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October 11, 2010 8:21 am
Man with a Blue Scarf: On Sitting for a Portrait by Lucian Freud, by Martin Gayford, Thames & Hudson RRP£18.95, 256 pages
If you happen to be posing for Lucian Freud, make sure you are sitting comfortably. Freud, unlike, say, Van Gogh, who proudly completed his portrait of “L’Arlesienne” in an hour, is known to take his time, often requiring models to sit for months.
So when art critic and writer Martin Gayford arrived at Freud’s Notting Hill home for his first sitting on November 28 2003, he was all too aware of the significance of the artist’s question: “Does that pose seem reasonably natural?”
Gayford sat regularly in that exact cross-legged pose for seven months. Man with a Blue Scarf is his memoir of that period, a time characterised by a mutual fascination, camaraderie and patience. It is also a valuable insight into the artistic processes and the life of one of our greatest and most private painters.
When Gayford offered to sit for Freud, he didn’t expect the painter to agree, let alone suggest they got started the following week. Gayford had already known Freud for a decade – the two had often dined out and discussed art together. And even when assuming the formal time-honoured roles of artist and sitter, their relationship continued to be collaborative. The finished painting, like all portraits, is the product of two personalities – in this case, confined night after night, through winter and summer, tiredness and ruddy health, frustration and good humour.
When we study Freud’s portrait of Gayford, those seven months remain private, inscrutable. Gayford’s book, however, gives us the back-story behind those painstakingly applied layers of paint, revealing the emotions and thoughts of both painter and sitter.
More than anything the book is a portrait of Freud himself. We see his changing demeanour, at times “stern, eagle-like”, at others, vigorous for his 82 years. We learn of a delicious stubbornness and of certain hard-wired peccadilloes: bathing two or three times a day; an obsession with a particular white oil-paint; his insistence on standing up to paint, even in moments of exhaustion; his decision to leave the deep blue scarf until last – by which point it is summer and Gayford is sweltering in winter tweeds.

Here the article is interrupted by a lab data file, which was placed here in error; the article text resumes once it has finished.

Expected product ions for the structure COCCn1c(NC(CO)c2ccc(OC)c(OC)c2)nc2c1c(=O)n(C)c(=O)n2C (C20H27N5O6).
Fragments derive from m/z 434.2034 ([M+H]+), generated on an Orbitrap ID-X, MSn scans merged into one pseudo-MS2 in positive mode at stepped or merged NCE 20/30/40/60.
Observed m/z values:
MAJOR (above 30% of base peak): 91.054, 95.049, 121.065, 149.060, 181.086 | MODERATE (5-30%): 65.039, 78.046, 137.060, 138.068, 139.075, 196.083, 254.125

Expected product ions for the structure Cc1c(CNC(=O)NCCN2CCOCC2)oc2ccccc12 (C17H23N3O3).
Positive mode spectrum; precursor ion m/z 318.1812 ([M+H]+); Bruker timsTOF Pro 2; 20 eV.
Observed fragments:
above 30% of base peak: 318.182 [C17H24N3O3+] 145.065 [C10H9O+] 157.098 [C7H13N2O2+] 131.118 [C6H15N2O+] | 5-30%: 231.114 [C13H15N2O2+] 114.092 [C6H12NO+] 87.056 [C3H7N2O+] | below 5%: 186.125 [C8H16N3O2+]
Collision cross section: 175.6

After each session is over, Freud, a proud night owl, insists on dinner, and they frequent London hotspots such as The Wolseley and St John. During these meals, Freud keeps one eye out for possible new models (he often paints strangers) and one eye on Gayford (a continuation of the observation process). He reminisces about illustrious acquaintances made over his 60-year career, from Kate Moss, whose birthday party he attended, to the cookery writer Elizabeth David. We learn that Freud likes to cook David’s “cèpes à la bordelaise” and vocalise his preference for French over Italian art. “LF dislikes art that looks too much like art,” Gayford notes, after a discussion about Caravaggio. “The awkwardness ... in LF’s work is deliberate.”
Gayford, acclaimed for his book, The Yellow House, on Van Gogh and Gauguin, has a particular skill for weaving reported conversation into his own thoughts – and occasional frustrations. We sympathise when, after a session in mid-June, he “carelessly referred to the face as finished. LF responded: ‘It certainly is not’.”
When Freud puts his final marks on the canvas on July 4 2004, Gayford studies the portrait, his face somehow rendered dishevelled by the impastoed oil paint. He notes that Freud has captured Gayford’s own fascination with being painted. “I see that intensity of interest in the picture. It’s me looking at him looking at me.” And as a result, he remarks, “it also has a certain look of LF”.
That in essence is the particular alchemy of portrait painting: artist and sitter, fused for posterity. If you are choosing an artist to immortalise you or a loved one, take a good look at his or her face first.
Rebecca Rose is the FT’s acting books editor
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